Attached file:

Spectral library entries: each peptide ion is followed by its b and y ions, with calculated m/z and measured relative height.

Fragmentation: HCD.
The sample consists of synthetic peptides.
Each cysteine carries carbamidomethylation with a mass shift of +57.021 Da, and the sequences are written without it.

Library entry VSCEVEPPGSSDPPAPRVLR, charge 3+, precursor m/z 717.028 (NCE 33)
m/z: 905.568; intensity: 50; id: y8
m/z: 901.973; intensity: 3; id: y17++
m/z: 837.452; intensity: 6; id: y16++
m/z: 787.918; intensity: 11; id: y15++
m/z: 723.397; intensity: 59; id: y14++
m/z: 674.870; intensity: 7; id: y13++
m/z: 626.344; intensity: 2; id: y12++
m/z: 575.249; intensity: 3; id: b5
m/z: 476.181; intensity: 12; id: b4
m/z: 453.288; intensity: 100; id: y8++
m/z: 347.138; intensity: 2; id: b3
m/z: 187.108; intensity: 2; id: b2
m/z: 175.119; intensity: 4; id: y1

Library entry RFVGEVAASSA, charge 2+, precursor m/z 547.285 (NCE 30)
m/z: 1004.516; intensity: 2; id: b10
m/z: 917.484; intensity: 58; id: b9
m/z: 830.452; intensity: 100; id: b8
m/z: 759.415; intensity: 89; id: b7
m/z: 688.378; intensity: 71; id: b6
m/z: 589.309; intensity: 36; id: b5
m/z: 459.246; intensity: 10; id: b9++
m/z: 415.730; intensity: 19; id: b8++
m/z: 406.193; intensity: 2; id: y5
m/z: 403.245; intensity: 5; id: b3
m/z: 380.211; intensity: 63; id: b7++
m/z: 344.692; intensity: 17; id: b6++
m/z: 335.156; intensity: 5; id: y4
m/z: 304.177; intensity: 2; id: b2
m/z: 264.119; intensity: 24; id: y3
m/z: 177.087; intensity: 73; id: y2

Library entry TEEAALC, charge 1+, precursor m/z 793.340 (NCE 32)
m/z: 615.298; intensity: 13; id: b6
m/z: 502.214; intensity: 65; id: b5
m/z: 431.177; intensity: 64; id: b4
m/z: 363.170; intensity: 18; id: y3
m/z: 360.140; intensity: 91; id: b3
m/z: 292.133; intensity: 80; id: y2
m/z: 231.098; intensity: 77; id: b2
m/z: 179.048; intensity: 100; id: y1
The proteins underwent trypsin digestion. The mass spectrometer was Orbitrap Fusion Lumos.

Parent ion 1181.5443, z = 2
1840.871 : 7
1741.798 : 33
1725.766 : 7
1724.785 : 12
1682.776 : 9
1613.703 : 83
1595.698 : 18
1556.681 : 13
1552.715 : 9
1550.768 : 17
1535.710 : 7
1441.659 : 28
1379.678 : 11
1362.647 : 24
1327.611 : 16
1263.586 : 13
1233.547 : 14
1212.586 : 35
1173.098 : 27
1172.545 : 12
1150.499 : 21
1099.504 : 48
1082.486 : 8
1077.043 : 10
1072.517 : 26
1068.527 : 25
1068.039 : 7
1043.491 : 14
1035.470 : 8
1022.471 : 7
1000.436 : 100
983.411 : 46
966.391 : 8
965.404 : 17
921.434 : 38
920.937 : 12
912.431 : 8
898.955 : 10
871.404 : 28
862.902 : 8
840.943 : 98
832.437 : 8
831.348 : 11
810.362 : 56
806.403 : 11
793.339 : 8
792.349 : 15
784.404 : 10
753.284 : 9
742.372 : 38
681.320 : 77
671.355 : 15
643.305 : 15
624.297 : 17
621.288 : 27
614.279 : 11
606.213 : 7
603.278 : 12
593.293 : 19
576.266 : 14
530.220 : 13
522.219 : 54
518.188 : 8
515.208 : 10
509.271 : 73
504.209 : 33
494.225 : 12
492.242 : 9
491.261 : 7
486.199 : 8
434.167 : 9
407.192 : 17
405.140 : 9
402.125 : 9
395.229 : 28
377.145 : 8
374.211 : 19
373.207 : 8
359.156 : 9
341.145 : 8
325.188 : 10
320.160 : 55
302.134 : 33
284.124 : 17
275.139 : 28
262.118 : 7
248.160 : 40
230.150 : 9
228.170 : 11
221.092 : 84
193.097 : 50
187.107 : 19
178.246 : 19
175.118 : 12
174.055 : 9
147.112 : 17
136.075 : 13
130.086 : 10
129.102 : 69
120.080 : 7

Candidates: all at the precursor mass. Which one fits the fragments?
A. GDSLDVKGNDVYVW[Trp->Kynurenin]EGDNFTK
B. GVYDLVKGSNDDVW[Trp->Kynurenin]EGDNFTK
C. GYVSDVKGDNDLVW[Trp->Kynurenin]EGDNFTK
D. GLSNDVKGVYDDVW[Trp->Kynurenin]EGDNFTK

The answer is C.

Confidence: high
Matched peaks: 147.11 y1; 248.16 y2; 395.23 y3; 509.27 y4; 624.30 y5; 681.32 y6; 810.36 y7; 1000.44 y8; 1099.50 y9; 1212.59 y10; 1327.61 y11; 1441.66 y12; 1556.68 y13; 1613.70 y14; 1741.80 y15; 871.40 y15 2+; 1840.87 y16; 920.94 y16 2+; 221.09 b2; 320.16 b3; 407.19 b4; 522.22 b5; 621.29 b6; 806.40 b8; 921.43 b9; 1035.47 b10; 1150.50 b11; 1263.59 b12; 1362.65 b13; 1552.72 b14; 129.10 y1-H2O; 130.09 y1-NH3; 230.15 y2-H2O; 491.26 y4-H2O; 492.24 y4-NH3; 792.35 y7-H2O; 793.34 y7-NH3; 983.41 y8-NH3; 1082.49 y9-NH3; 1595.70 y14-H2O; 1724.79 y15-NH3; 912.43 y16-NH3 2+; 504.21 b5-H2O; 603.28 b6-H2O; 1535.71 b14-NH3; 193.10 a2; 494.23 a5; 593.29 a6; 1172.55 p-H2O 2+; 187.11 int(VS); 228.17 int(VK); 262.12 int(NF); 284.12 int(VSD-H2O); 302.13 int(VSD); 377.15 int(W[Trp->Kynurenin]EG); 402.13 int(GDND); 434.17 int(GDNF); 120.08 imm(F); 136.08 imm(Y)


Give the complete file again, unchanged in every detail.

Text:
Spectral library entries: each peptide ion is followed by its b and y ions, with calculated m/z and measured relative height.

Fragmentation: HCD.
The sample consists of synthetic peptides.
Each cysteine carries carbamidomethylation with a mass shift of +57.021 Da, and the sequences are written without it.

Library entry VSCEVEPPGSSDPPAPRVLR, charge 3+, precursor m/z 717.028 (NCE 33)
m/z: 905.568; intensity: 50; id: y8
m/z: 901.973; intensity: 3; id: y17++
m/z: 837.452; intensity: 6; id: y16++
m/z: 787.918; intensity: 11; id: y15++
m/z: 723.397; intensity: 59; id: y14++
m/z: 674.870; intensity: 7; id: y13++
m/z: 626.344; intensity: 2; id: y12++
m/z: 575.249; intensity: 3; id: b5
m/z: 476.181; intensity: 12; id: b4
m/z: 453.288; intensity: 100; id: y8++
m/z: 347.138; intensity: 2; id: b3
m/z: 187.108; intensity: 2; id: b2
m/z: 175.119; intensity: 4; id: y1

Library entry RFVGEVAASSA, charge 2+, precursor m/z 547.285 (NCE 30)
m/z: 1004.516; intensity: 2; id: b10
m/z: 917.484; intensity: 58; id: b9
m/z: 830.452; intensity: 100; id: b8
m/z: 759.415; intensity: 89; id: b7
m/z: 688.378; intensity: 71; id: b6
m/z: 589.309; intensity: 36; id: b5
m/z: 459.246; intensity: 10; id: b9++
m/z: 415.730; intensity: 19; id: b8++
m/z: 406.193; intensity: 2; id: y5
m/z: 403.245; intensity: 5; id: b3
m/z: 380.211; intensity: 63; id: b7++
m/z: 344.692; intensity: 17; id: b6++
m/z: 335.156; intensity: 5; id: y4
m/z: 304.177; intensity: 2; id: b2
m/z: 264.119; intensity: 24; id: y3
m/z: 177.087; intensity: 73; id: y2

Library entry TEEAALC, charge 1+, precursor m/z 793.340 (NCE 32)
m/z: 615.298; intensity: 13; id: b6
m/z: 502.214; intensity: 65; id: b5
m/z: 431.177; intensity: 64; id: b4
m/z: 363.170; intensity: 18; id: y3
m/z: 360.140; intensity: 91; id: b3
m/z: 292.133; intensity: 80; id: y2
m/z: 231.098; intensity: 77; id: b2
m/z: 179.048; intensity: 100; id: y1
The proteins underwent trypsin digestion. The mass spectrometer was Orbitrap Fusion Lumos.

Parent ion 1181.5443, z = 2
1840.871 : 7
1741.798 : 33
1725.766 : 7
1724.785 : 12
1682.776 : 9
1613.703 : 83
1595.698 : 18
1556.681 : 13
1552.715 : 9
1550.768 : 17
1535.710 : 7
1441.659 : 28
1379.678 : 11
1362.647 : 24
1327.611 : 16
1263.586 : 13
1233.547 : 14
1212.586 : 35
1173.098 : 27
1172.545 : 12
1150.499 : 21
1099.504 : 48
1082.486 : 8
1077.043 : 10
1072.517 : 26
1068.527 : 25
1068.039 : 7
1043.491 : 14
1035.470 : 8
1022.471 : 7
1000.436 : 100
983.411 : 46
966.391 : 8
965.404 : 17
921.434 : 38
920.937 : 12
912.431 : 8
898.955 : 10
871.404 : 28
862.902 : 8
840.943 : 98
832.437 : 8
831.348 : 11
810.362 : 56
806.403 : 11
793.339 : 8
792.349 : 15
784.404 : 10
753.284 : 9
742.372 : 38
681.320 : 77
671.355 : 15
643.305 : 15
624.297 : 17
621.288 : 27
614.279 : 11
606.213 : 7
603.278 : 12
593.293 : 19
576.266 : 14
530.220 : 13
522.219 : 54
518.188 : 8
515.208 : 10
509.271 : 73
504.209 : 33
494.225 : 12
492.242 : 9
491.261 : 7
486.199 : 8
434.167 : 9
407.192 : 17
405.140 : 9
402.125 : 9
395.229 : 28
377.145 : 8
374.211 : 19
373.207 : 8
359.156 : 9
341.145 : 8
325.188 : 10
320.160 : 55
302.134 : 33
284.124 : 17
275.139 : 28
262.118 : 7
248.160 : 40
230.150 : 9
228.170 : 11
221.092 : 84
193.097 : 50
187.107 : 19
178.246 : 19
175.118 : 12
174.055 : 9
147.112 : 17
136.075 : 13
130.086 : 10
129.102 : 69
120.080 : 7

Candidates: all at the precursor mass. Which one fits the fragments?
A. GDSLDVKGNDVYVW[Trp->Kynurenin]EGDNFTK
B. GVYDLVKGSNDDVW[Trp->Kynurenin]EGDNFTK
C. GYVSDVKGDNDLVW[Trp->Kynurenin]EGDNFTK
D. GLSNDVKGVYDDVW[Trp->Kynurenin]EGDNFTK

The answer is C.

Confidence: high
Matched peaks: 147.11 y1; 248.16 y2; 395.23 y3; 509.27 y4; 624.30 y5; 681.32 y6; 810.36 y7; 1000.44 y8; 1099.50 y9; 1212.59 y10; 1327.61 y11; 1441.66 y12; 1556.68 y13; 1613.70 y14; 1741.80 y15; 871.40 y15 2+; 1840.87 y16; 920.94 y16 2+; 221.09 b2; 320.16 b3; 407.19 b4; 522.22 b5; 621.29 b6; 806.40 b8; 921.43 b9; 1035.47 b10; 1150.50 b11; 1263.59 b12; 1362.65 b13; 1552.72 b14; 129.10 y1-H2O; 130.09 y1-NH3; 230.15 y2-H2O; 491.26 y4-H2O; 492.24 y4-NH3; 792.35 y7-H2O; 793.34 y7-NH3; 983.41 y8-NH3; 1082.49 y9-NH3; 1595.70 y14-H2O; 1724.79 y15-NH3; 912.43 y16-NH3 2+; 504.21 b5-H2O; 603.28 b6-H2O; 1535.71 b14-NH3; 193.10 a2; 494.23 a5; 593.29 a6; 1172.55 p-H2O 2+; 187.11 int(VS); 228.17 int(VK); 262.12 int(NF); 284.12 int(VSD-H2O); 302.13 int(VSD); 377.15 int(W[Trp->Kynurenin]EG); 402.13 int(GDND); 434.17 int(GDNF); 120.08 imm(F); 136.08 imm(Y)